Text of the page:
It happens that the massacre of 20 children and 6 adults took place at a school not far from where I live. Take it from me – the closer such a calamity the more intense the shock and subsequent grief.
My intention was to write about how gun violence, rather like, say, climate change, is one of those policy problems on which most Americans know full well change is required – but on which they have been unable so far to act. Gun control has been the obvious answer, at least some legislation that would bring the U. S. more closely in line with the most other countries in the so-called developed world. Moreover in his heartfelt statement of yesterday, President Barack Obama, who on this particular issue has been somewhere between sluggish and inert, seemed to imply he would now take the lead.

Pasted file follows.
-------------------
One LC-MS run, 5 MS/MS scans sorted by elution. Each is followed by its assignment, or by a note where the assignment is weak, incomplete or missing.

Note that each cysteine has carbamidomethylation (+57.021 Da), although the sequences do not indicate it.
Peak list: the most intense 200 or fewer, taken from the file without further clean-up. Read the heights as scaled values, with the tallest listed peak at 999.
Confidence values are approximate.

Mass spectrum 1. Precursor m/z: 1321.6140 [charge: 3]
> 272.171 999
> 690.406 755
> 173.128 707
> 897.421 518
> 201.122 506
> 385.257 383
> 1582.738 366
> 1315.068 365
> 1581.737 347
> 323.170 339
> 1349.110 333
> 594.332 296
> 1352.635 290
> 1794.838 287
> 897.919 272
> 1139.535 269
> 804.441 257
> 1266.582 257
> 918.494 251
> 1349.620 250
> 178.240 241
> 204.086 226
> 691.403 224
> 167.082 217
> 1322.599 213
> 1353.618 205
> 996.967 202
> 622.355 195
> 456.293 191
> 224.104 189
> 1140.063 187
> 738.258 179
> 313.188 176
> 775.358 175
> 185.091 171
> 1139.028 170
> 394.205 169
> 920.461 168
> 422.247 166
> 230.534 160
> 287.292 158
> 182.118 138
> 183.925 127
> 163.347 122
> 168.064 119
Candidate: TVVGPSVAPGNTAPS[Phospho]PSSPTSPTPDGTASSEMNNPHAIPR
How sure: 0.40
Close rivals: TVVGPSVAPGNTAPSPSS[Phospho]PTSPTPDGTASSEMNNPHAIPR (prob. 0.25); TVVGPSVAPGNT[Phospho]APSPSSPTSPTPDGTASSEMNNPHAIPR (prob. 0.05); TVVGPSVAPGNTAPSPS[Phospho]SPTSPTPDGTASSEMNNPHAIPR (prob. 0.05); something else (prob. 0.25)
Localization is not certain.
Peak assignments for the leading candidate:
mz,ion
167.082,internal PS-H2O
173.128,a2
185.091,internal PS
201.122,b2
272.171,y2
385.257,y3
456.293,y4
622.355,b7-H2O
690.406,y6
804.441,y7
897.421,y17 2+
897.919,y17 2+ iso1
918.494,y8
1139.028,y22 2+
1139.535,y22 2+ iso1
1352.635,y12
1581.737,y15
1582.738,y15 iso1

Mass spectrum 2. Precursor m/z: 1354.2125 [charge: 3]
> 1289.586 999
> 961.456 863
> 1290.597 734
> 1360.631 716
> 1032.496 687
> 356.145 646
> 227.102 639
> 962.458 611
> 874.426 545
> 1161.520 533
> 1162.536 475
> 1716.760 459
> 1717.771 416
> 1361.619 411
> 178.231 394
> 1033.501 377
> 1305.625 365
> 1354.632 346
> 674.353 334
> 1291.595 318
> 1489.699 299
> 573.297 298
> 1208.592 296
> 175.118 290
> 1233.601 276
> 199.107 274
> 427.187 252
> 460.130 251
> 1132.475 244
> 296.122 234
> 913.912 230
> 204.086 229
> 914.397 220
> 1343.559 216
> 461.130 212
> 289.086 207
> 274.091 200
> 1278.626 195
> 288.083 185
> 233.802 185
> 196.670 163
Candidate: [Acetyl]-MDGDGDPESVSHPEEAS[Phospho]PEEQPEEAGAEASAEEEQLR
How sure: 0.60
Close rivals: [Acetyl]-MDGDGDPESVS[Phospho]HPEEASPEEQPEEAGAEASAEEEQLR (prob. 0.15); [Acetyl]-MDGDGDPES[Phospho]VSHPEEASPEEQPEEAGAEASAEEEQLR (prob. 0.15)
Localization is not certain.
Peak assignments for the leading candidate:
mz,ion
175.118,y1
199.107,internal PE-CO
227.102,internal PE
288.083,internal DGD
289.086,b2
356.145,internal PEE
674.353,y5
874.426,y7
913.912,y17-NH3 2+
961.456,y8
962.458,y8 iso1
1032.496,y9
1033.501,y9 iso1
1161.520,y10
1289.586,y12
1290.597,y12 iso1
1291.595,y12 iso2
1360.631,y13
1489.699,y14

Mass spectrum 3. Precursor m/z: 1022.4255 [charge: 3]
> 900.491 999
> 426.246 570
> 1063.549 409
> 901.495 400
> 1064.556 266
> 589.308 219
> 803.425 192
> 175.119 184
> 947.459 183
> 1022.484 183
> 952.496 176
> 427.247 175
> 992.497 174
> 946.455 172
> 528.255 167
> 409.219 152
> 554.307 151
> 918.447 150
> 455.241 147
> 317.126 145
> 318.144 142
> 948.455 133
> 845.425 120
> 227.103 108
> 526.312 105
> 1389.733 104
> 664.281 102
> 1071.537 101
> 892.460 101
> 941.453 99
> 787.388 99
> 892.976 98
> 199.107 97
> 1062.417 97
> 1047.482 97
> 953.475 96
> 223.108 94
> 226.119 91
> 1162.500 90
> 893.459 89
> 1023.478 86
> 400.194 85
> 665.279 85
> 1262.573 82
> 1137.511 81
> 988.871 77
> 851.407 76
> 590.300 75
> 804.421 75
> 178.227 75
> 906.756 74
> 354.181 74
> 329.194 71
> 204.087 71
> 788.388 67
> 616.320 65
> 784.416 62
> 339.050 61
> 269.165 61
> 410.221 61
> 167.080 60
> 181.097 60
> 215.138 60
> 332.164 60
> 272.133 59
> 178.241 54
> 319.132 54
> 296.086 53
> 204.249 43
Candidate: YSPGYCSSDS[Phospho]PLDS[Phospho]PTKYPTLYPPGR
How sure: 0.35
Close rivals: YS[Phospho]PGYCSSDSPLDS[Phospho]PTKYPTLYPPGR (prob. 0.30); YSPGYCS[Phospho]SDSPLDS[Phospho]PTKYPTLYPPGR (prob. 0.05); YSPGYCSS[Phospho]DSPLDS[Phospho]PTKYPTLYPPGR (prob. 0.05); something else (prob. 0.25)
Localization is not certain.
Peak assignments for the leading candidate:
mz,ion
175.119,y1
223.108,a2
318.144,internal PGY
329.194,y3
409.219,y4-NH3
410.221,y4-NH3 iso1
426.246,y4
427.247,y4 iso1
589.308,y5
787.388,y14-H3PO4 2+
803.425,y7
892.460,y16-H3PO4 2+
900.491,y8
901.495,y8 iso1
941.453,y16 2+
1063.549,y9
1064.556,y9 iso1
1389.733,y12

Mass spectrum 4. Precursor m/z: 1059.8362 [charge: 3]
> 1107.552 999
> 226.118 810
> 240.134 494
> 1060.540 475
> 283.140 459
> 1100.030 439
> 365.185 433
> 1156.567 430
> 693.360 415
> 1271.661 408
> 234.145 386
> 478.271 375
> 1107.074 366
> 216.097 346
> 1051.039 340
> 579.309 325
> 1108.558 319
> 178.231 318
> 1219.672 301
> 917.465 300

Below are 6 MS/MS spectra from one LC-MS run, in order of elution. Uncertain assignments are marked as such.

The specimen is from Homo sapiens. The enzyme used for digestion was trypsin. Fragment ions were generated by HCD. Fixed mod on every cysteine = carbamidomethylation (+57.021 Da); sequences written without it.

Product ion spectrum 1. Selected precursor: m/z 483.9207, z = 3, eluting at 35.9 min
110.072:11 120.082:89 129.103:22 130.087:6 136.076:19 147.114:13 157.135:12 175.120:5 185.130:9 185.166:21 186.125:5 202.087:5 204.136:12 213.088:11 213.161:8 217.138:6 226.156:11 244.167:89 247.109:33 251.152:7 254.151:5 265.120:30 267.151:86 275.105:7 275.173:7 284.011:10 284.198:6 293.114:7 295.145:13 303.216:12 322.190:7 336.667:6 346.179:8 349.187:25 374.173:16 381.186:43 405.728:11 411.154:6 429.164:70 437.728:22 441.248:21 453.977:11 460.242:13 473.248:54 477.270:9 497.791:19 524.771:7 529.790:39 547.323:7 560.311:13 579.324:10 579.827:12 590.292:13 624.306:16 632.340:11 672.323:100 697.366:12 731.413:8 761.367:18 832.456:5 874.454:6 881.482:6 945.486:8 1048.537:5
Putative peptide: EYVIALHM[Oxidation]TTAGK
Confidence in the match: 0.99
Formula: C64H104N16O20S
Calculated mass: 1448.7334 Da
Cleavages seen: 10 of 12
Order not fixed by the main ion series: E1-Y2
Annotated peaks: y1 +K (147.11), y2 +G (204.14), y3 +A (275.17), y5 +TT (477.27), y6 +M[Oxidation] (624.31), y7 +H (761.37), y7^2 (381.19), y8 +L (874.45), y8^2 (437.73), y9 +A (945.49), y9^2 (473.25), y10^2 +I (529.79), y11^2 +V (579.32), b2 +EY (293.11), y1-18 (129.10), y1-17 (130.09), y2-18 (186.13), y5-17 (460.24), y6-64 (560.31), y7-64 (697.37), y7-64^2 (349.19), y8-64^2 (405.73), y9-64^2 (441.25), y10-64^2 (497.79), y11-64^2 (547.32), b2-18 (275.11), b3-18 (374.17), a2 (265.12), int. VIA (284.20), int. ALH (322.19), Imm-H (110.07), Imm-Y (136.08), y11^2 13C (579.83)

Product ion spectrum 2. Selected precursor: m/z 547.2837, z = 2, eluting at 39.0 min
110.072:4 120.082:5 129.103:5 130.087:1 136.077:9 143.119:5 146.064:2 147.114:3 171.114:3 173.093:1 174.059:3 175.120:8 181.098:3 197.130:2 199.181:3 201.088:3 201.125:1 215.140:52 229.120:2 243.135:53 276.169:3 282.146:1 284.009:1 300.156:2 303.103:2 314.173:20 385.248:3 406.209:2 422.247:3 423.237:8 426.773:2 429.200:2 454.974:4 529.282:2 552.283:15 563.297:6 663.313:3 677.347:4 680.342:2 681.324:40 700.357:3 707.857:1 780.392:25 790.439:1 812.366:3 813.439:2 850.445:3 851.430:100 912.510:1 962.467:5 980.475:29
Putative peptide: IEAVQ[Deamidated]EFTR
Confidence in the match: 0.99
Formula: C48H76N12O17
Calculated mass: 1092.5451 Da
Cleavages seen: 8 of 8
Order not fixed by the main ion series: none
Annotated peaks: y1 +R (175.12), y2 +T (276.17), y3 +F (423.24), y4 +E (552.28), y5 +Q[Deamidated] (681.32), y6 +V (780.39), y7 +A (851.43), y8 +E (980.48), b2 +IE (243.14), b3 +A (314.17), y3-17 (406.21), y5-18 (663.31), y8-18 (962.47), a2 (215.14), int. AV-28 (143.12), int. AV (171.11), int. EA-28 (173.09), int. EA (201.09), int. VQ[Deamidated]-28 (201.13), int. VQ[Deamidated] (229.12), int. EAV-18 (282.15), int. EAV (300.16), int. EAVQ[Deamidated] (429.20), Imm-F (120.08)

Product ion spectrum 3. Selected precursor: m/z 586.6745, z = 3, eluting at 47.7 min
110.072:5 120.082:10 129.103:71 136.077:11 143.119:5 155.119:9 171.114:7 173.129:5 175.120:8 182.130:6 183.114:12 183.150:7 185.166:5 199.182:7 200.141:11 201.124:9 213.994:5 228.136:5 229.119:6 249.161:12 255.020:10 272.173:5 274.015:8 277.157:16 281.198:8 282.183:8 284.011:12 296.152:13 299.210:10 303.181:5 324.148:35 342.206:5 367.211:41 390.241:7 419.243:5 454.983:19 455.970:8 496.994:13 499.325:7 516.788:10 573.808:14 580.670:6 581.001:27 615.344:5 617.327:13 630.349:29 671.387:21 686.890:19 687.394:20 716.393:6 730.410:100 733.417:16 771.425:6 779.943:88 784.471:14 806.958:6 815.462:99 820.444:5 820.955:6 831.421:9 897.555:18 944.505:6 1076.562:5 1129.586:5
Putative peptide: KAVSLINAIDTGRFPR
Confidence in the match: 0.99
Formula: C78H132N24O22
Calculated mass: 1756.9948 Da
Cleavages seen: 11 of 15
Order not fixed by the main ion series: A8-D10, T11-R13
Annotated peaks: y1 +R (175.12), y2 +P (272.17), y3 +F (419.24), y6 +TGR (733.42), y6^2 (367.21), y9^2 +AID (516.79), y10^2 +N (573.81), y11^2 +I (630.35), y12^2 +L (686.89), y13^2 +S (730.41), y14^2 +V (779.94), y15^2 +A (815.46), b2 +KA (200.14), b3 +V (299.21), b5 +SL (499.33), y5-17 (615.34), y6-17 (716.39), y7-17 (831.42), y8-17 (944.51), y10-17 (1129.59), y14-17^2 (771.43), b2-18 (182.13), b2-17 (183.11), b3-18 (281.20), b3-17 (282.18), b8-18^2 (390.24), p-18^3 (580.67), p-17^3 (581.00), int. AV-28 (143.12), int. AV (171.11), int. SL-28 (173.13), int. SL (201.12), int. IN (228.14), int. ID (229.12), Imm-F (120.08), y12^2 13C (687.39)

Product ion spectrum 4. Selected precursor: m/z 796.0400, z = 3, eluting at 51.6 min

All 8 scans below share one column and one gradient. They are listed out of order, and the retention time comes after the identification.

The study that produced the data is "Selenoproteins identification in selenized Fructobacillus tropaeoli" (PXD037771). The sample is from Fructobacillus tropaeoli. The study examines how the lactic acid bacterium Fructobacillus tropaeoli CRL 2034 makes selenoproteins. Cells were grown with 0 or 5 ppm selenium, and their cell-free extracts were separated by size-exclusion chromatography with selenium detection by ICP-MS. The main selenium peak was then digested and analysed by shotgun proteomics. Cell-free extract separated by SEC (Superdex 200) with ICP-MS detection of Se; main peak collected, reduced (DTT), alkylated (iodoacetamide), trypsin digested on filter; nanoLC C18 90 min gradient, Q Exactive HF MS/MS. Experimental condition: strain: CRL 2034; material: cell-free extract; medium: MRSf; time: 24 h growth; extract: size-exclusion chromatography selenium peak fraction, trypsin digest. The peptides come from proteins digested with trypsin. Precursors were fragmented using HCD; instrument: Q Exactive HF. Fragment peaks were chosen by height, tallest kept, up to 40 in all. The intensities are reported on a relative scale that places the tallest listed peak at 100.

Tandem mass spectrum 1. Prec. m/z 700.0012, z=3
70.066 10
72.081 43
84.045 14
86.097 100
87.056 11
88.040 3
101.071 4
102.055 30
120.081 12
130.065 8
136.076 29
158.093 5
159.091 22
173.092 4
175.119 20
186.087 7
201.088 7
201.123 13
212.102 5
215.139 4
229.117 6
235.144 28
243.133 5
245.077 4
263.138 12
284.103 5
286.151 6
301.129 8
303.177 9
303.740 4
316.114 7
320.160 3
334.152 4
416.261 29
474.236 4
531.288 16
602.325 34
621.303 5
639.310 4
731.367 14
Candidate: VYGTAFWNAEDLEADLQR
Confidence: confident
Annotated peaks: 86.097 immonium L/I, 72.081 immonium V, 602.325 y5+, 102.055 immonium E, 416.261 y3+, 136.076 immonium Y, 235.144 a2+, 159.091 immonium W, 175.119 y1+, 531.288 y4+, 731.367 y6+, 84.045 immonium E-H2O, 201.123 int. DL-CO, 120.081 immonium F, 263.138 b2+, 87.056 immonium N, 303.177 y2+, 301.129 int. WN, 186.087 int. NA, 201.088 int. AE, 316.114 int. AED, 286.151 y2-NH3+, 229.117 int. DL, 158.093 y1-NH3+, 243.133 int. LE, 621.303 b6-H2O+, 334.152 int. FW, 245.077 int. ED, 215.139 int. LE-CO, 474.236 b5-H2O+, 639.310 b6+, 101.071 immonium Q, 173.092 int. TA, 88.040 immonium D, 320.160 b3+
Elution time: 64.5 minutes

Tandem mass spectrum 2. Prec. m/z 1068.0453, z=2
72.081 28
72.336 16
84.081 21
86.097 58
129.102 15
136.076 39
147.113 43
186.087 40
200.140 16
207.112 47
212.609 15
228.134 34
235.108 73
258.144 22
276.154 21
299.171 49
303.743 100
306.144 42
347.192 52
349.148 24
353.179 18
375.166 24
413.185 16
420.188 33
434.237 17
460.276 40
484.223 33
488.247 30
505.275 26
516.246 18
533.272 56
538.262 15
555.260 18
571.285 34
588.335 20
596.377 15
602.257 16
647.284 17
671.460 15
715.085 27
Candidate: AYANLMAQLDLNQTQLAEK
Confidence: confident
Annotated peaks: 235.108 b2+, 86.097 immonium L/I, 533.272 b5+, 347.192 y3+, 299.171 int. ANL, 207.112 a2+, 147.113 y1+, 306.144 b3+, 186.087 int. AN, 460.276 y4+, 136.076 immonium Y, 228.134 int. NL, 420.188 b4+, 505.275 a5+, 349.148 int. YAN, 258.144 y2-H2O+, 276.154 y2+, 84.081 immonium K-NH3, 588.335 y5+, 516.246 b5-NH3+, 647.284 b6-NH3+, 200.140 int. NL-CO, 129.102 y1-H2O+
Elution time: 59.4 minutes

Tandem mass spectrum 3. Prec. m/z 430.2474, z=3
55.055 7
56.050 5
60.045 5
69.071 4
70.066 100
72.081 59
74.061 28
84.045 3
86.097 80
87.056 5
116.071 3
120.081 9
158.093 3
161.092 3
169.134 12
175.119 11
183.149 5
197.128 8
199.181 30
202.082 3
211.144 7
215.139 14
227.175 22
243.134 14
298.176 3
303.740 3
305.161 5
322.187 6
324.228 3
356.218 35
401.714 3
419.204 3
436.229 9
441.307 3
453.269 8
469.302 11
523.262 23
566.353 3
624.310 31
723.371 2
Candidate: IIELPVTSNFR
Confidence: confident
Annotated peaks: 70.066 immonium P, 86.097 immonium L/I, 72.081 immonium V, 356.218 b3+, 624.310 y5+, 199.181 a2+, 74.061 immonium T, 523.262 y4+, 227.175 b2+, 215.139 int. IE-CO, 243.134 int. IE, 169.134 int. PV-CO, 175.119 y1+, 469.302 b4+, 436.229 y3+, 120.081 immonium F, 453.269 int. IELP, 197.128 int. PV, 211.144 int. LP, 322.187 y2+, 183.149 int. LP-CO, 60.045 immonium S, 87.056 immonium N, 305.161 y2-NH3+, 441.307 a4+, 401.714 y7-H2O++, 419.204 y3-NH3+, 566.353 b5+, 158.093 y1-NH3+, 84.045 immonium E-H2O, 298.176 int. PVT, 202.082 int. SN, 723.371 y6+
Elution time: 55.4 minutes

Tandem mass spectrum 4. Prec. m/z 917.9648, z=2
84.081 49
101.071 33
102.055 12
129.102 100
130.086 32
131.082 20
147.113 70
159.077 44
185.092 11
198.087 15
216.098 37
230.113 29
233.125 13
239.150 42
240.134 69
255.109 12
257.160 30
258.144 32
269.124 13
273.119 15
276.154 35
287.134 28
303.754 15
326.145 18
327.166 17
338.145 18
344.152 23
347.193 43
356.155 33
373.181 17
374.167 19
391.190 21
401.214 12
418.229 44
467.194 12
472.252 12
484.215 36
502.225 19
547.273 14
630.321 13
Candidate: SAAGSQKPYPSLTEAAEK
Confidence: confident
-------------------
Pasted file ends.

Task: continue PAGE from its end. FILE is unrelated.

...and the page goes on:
But a day later we’re a lot smarter – or, at least, we know more. What we know now is that the two semiautomatic pistols and the one semiautomatic rifle that were used in the Connecticut killings were all owned by the shooter’s mother.
Before the slaughter at the school there was matricide in the home. So it’s possible we’ll never know exactly why this particular woman kept these particular weapons in her handsome house, which was occupied also by her seriously sick son. But what we might be able to conclude even now is that notwithstanding the personal, psychological, and policy dissections that will in the coming days take place, sometimes what happens is beyond our comprehension. Sometimes it’s a matter rather of the human heart – which history tells us is sometimes black.